But I'll have listened to 4 and 5 by the end of today...


#42 15 Jun 2004, 11:33 am
Time Lord


As a little update, I'm planning to finish off my Evil reviews this afternoon/evening.

They'll be formatted a little differently, with my thoughts on the individual episodes prbably being briefer than usual, preceded or followed (ain't decided yet) by an overview. In many ways this might be slightly better, as it does mean I don't have to keep saying the same thing over and over again.


#43 15 Jun 2004, 7:54 pm

The Evil of the Daleks 3-7

Well, it's time for a big batch of review type things. I really want to get this story out of the way, and get onto Tomb (especially with that coming up in Enlightenment next week). So here we go.

My main thought with Evil is not about whether it's good or whether it's bad - it's that it's quite amazing that this story works at all. And not only that it works - that it triumphs.

Let's be honest here, the plot is a mess, there's more padding than story, and the concepts are daft. Somehow, however, it manages to be gloriously entertaining in a way that no other story with those problems does.

Let's look at these in detail before getting down to specific thoughts about individual episodes. It really is all over the place, unable to define what it's supposed to be about. The Terrall subplot is irrelevant and doesn't really go anywhere (the cliffhanger resolution to episode two has to be one of the worst in the entire history of the show, pure false tension). What plot it does have is stretched out beyond belief over seven episodes (if you actually analyse precisely how little happens in the four episodes worth of victorian england, you'll be amazed - the only really noteworthy plot point in those episodes is the isolation of the human factor, and even that is dragged out over more than an episode). Half the characters are broadly useless in plot terms, some like Ruth and Mollie seemingly contributing nothing at all to the story, others such as Kemel and Terral being left stranded in a plot that's frankly indifferent to them (Kemel in particular is very badly treated - beyond part four his only real contribution is to get killed needlessly. And that seems cheap to me).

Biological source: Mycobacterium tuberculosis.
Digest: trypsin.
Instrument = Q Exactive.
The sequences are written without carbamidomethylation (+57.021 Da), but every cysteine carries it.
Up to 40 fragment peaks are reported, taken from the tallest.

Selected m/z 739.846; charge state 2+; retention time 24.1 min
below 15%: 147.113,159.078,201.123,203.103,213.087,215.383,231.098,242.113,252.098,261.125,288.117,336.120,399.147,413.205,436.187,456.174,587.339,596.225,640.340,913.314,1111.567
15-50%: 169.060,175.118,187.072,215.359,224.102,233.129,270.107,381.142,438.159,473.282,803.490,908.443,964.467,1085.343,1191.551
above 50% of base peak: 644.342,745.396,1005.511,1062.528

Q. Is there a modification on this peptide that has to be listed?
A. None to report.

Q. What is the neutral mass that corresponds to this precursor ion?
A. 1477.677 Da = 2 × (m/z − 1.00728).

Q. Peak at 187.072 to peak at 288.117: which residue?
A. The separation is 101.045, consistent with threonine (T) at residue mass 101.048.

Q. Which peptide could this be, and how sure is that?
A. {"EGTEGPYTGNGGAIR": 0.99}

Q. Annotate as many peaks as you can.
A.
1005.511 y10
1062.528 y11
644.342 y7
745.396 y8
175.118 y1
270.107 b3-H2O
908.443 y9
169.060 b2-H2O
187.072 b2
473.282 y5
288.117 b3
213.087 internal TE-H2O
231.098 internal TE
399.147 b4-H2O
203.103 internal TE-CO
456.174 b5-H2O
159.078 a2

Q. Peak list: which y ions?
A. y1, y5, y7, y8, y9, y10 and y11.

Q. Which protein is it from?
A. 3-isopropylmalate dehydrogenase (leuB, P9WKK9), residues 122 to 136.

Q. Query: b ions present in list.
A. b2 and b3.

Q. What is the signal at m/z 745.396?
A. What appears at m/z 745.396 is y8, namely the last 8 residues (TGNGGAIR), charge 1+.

Also, for a story with the word 'Daleks' in the title, it really doesn't seem to have any interest in them. The images of Daleks gliding through Victorian corridors that we glimpse in the telesnaps are utterly striking and beguiling, but ultimately window dressing - for example, witness how little they appear in parts four and especially part five - where they're really only in the reprise and the cliffhanger. In deed, they;re fairly inconsequential in the first three episodes as well, really just hanging round in the background. I've said before that the main strength of the Daleks in the Whitaker stories is their threat, rather than their presence. Troughton is clearly afraid of them, which really does add impact. However, as he ends up co-operating, and everyone seems less afraid, there really is less tangible threat about them in this story. You don't really feel them as a constant presence. The story sidetracks them, using them as a mechanism to prod the story along. Plot device rather than stars.